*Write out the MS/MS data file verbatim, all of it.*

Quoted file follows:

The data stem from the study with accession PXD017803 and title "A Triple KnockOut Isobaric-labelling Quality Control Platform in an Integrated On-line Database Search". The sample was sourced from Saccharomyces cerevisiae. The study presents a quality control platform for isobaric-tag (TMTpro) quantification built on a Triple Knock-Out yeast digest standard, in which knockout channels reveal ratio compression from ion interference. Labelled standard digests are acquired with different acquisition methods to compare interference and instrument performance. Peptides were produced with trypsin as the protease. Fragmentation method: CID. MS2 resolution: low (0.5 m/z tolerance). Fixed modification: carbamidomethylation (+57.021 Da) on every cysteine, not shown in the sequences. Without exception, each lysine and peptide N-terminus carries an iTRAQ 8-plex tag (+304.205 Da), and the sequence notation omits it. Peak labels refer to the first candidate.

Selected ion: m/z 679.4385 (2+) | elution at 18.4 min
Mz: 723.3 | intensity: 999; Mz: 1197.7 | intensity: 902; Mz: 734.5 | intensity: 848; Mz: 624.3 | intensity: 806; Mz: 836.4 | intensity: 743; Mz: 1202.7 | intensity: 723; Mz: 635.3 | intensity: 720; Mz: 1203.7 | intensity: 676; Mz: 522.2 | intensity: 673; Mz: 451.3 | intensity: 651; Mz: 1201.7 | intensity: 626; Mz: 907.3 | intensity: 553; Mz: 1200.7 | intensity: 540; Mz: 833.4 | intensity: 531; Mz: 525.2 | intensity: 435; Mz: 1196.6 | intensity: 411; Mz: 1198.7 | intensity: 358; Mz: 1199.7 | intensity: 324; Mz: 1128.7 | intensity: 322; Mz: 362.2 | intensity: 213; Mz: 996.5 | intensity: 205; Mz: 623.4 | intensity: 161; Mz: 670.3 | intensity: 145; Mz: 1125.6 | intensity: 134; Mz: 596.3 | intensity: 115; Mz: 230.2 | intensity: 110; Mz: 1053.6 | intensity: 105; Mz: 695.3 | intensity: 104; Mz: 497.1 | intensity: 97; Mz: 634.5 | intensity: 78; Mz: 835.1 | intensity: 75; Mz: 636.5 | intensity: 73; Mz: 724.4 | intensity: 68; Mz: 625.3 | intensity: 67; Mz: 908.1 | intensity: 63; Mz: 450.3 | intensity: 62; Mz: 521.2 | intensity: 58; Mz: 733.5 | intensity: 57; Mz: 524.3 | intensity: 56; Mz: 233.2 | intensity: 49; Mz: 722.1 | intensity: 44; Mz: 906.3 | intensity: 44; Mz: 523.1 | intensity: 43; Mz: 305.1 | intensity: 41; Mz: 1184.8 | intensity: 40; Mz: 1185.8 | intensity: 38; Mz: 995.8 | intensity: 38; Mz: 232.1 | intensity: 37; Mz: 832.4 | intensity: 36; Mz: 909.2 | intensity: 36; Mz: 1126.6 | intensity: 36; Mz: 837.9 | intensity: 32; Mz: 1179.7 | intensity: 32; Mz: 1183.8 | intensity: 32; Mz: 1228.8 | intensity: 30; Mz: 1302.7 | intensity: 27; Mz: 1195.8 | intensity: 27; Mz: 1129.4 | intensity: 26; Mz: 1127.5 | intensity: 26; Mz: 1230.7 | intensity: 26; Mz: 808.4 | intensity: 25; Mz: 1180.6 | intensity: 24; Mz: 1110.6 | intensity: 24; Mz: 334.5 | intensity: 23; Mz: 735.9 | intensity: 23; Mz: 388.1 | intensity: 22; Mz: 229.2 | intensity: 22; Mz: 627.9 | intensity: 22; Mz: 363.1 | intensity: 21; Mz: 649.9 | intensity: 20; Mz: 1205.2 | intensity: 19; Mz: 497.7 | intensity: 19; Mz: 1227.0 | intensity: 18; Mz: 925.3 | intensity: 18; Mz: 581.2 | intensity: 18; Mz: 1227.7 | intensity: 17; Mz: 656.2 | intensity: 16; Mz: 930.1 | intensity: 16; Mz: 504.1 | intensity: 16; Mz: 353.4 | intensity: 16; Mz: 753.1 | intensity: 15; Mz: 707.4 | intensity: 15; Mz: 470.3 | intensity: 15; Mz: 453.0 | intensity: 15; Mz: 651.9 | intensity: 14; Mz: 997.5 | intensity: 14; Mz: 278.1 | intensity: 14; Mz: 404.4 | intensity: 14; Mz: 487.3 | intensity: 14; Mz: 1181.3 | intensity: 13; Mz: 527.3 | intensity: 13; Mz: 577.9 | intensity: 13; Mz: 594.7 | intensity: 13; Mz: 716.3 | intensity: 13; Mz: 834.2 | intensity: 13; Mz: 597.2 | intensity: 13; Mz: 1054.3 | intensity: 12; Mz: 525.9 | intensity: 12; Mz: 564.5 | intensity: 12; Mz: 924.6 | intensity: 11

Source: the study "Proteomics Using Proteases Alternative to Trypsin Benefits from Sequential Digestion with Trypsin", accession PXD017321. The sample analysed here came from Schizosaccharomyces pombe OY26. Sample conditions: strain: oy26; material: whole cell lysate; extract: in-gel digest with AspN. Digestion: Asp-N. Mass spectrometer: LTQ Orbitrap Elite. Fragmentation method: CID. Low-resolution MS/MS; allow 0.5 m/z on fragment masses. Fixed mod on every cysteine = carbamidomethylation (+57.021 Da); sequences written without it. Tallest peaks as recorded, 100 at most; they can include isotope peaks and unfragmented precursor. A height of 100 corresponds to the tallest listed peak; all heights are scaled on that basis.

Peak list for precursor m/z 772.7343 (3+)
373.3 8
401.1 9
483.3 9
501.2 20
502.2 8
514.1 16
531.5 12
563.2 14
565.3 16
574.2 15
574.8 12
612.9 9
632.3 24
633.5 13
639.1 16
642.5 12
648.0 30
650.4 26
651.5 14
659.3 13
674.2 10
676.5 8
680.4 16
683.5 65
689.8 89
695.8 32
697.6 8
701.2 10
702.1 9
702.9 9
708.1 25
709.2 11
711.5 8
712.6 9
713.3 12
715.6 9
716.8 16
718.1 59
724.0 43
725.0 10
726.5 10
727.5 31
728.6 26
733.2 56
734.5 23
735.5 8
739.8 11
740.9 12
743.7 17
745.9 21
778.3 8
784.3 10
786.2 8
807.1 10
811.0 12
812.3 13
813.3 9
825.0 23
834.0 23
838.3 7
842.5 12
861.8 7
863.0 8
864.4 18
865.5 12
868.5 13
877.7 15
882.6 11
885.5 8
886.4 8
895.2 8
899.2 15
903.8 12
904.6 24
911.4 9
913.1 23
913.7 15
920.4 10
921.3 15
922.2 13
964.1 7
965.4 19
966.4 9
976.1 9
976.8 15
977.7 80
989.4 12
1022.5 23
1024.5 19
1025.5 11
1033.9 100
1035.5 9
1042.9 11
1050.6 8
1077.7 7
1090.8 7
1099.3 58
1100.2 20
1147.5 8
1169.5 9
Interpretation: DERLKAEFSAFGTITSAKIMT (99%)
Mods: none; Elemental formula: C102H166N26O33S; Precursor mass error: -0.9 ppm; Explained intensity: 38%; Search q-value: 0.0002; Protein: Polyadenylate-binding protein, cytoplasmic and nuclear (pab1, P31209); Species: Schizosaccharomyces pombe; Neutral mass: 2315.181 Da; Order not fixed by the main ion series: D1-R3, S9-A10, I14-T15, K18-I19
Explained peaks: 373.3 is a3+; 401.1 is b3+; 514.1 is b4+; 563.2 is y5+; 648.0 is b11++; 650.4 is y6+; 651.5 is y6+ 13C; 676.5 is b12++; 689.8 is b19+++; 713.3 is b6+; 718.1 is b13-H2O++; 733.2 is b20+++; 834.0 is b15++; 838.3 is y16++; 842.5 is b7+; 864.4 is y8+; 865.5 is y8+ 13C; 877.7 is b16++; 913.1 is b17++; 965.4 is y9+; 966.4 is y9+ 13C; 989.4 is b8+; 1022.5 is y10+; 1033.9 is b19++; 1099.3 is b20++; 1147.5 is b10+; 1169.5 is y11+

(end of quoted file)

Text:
The data stem from the study with accession PXD017803 and title "A Triple KnockOut Isobaric-labelling Quality Control Platform in an Integrated On-line Database Search". The sample was sourced from Saccharomyces cerevisiae. The study presents a quality control platform for isobaric-tag (TMTpro) quantification built on a Triple Knock-Out yeast digest standard, in which knockout channels reveal ratio compression from ion interference. Labelled standard digests are acquired with different acquisition methods to compare interference and instrument performance. Peptides were produced with trypsin as the protease. Fragmentation method: CID. MS2 resolution: low (0.5 m/z tolerance). Fixed modification: carbamidomethylation (+57.021 Da) on every cysteine, not shown in the sequences. Without exception, each lysine and peptide N-terminus carries an iTRAQ 8-plex tag (+304.205 Da), and the sequence notation omits it. Peak labels refer to the first candidate.

Selected ion: m/z 679.4385 (2+) | elution at 18.4 min
Mz: 723.3 | intensity: 999; Mz: 1197.7 | intensity: 902; Mz: 734.5 | intensity: 848; Mz: 624.3 | intensity: 806; Mz: 836.4 | intensity: 743; Mz: 1202.7 | intensity: 723; Mz: 635.3 | intensity: 720; Mz: 1203.7 | intensity: 676; Mz: 522.2 | intensity: 673; Mz: 451.3 | intensity: 651; Mz: 1201.7 | intensity: 626; Mz: 907.3 | intensity: 553; Mz: 1200.7 | intensity: 540; Mz: 833.4 | intensity: 531; Mz: 525.2 | intensity: 435; Mz: 1196.6 | intensity: 411; Mz: 1198.7 | intensity: 358; Mz: 1199.7 | intensity: 324; Mz: 1128.7 | intensity: 322; Mz: 362.2 | intensity: 213; Mz: 996.5 | intensity: 205; Mz: 623.4 | intensity: 161; Mz: 670.3 | intensity: 145; Mz: 1125.6 | intensity: 134; Mz: 596.3 | intensity: 115; Mz: 230.2 | intensity: 110; Mz: 1053.6 | intensity: 105; Mz: 695.3 | intensity: 104; Mz: 497.1 | intensity: 97; Mz: 634.5 | intensity: 78; Mz: 835.1 | intensity: 75; Mz: 636.5 | intensity: 73; Mz: 724.4 | intensity: 68; Mz: 625.3 | intensity: 67; Mz: 908.1 | intensity: 63; Mz: 450.3 | intensity: 62; Mz: 521.2 | intensity: 58; Mz: 733.5 | intensity: 57; Mz: 524.3 | intensity: 56; Mz: 233.2 | intensity: 49; Mz: 722.1 | intensity: 44; Mz: 906.3 | intensity: 44; Mz: 523.1 | intensity: 43; Mz: 305.1 | intensity: 41; Mz: 1184.8 | intensity: 40; Mz: 1185.8 | intensity: 38; Mz: 995.8 | intensity: 38; Mz: 232.1 | intensity: 37; Mz: 832.4 | intensity: 36; Mz: 909.2 | intensity: 36; Mz: 1126.6 | intensity: 36; Mz: 837.9 | intensity: 32; Mz: 1179.7 | intensity: 32; Mz: 1183.8 | intensity: 32; Mz: 1228.8 | intensity: 30; Mz: 1302.7 | intensity: 27; Mz: 1195.8 | intensity: 27; Mz: 1129.4 | intensity: 26; Mz: 1127.5 | intensity: 26; Mz: 1230.7 | intensity: 26; Mz: 808.4 | intensity: 25; Mz: 1180.6 | intensity: 24; Mz: 1110.6 | intensity: 24; Mz: 334.5 | intensity: 23; Mz: 735.9 | intensity: 23; Mz: 388.1 | intensity: 22; Mz: 229.2 | intensity: 22; Mz: 627.9 | intensity: 22; Mz: 363.1 | intensity: 21; Mz: 649.9 | intensity: 20; Mz: 1205.2 | intensity: 19; Mz: 497.7 | intensity: 19; Mz: 1227.0 | intensity: 18; Mz: 925.3 | intensity: 18; Mz: 581.2 | intensity: 18; Mz: 1227.7 | intensity: 17; Mz: 656.2 | intensity: 16; Mz: 930.1 | intensity: 16; Mz: 504.1 | intensity: 16; Mz: 353.4 | intensity: 16; Mz: 753.1 | intensity: 15; Mz: 707.4 | intensity: 15; Mz: 470.3 | intensity: 15; Mz: 453.0 | intensity: 15; Mz: 651.9 | intensity: 14; Mz: 997.5 | intensity: 14; Mz: 278.1 | intensity: 14; Mz: 404.4 | intensity: 14; Mz: 487.3 | intensity: 14; Mz: 1181.3 | intensity: 13; Mz: 527.3 | intensity: 13; Mz: 577.9 | intensity: 13; Mz: 594.7 | intensity: 13; Mz: 716.3 | intensity: 13; Mz: 834.2 | intensity: 13; Mz: 597.2 | intensity: 13; Mz: 1054.3 | intensity: 12; Mz: 525.9 | intensity: 12; Mz: 564.5 | intensity: 12; Mz: 924.6 | intensity: 11

Source: the study "Proteomics Using Proteases Alternative to Trypsin Benefits from Sequential Digestion with Trypsin", accession PXD017321. The sample analysed here came from Schizosaccharomyces pombe OY26. Sample conditions: strain: oy26; material: whole cell lysate; extract: in-gel digest with AspN. Digestion: Asp-N. Mass spectrometer: LTQ Orbitrap Elite. Fragmentation method: CID. Low-resolution MS/MS; allow 0.5 m/z on fragment masses. Fixed mod on every cysteine = carbamidomethylation (+57.021 Da); sequences written without it. Tallest peaks as recorded, 100 at most; they can include isotope peaks and unfragmented precursor. A height of 100 corresponds to the tallest listed peak; all heights are scaled on that basis.

Peak list for precursor m/z 772.7343 (3+)
373.3 8
401.1 9
483.3 9
501.2 20
502.2 8
514.1 16
531.5 12
563.2 14
565.3 16
574.2 15
574.8 12
612.9 9
632.3 24
633.5 13
639.1 16
642.5 12
648.0 30
650.4 26
651.5 14
659.3 13
674.2 10
676.5 8
680.4 16
683.5 65
689.8 89
695.8 32
697.6 8
701.2 10
702.1 9
702.9 9
708.1 25
709.2 11
711.5 8
712.6 9
713.3 12
715.6 9
716.8 16
718.1 59
724.0 43
725.0 10
726.5 10
727.5 31
728.6 26
733.2 56
734.5 23
735.5 8
739.8 11
740.9 12
743.7 17
745.9 21
778.3 8
784.3 10
786.2 8
807.1 10
811.0 12
812.3 13
813.3 9
825.0 23
834.0 23
838.3 7
842.5 12
861.8 7
863.0 8
864.4 18
865.5 12
868.5 13
877.7 15
882.6 11
885.5 8
886.4 8
895.2 8
899.2 15
903.8 12
904.6 24
911.4 9
913.1 23
913.7 15
920.4 10
921.3 15
922.2 13
964.1 7
965.4 19
966.4 9
976.1 9
976.8 15
977.7 80
989.4 12
1022.5 23
1024.5 19
1025.5 11
1033.9 100
1035.5 9
1042.9 11
1050.6 8
1077.7 7
1090.8 7
1099.3 58
1100.2 20
1147.5 8
1169.5 9
Interpretation: DERLKAEFSAFGTITSAKIMT (99%)
Mods: none; Elemental formula: C102H166N26O33S; Precursor mass error: -0.9 ppm; Explained intensity: 38%; Search q-value: 0.0002; Protein: Polyadenylate-binding protein, cytoplasmic and nuclear (pab1, P31209); Species: Schizosaccharomyces pombe; Neutral mass: 2315.181 Da; Order not fixed by the main ion series: D1-R3, S9-A10, I14-T15, K18-I19
Explained peaks: 373.3 is a3+; 401.1 is b3+; 514.1 is b4+; 563.2 is y5+; 648.0 is b11++; 650.4 is y6+; 651.5 is y6+ 13C; 676.5 is b12++; 689.8 is b19+++; 713.3 is b6+; 718.1 is b13-H2O++; 733.2 is b20+++; 834.0 is b15++; 838.3 is y16++; 842.5 is b7+; 864.4 is y8+; 865.5 is y8+ 13C; 877.7 is b16++; 913.1 is b17++; 965.4 is y9+; 966.4 is y9+ 13C; 989.4 is b8+; 1022.5 is y10+; 1033.9 is b19++; 1099.3 is b20++; 1147.5 is b10+; 1169.5 is y11+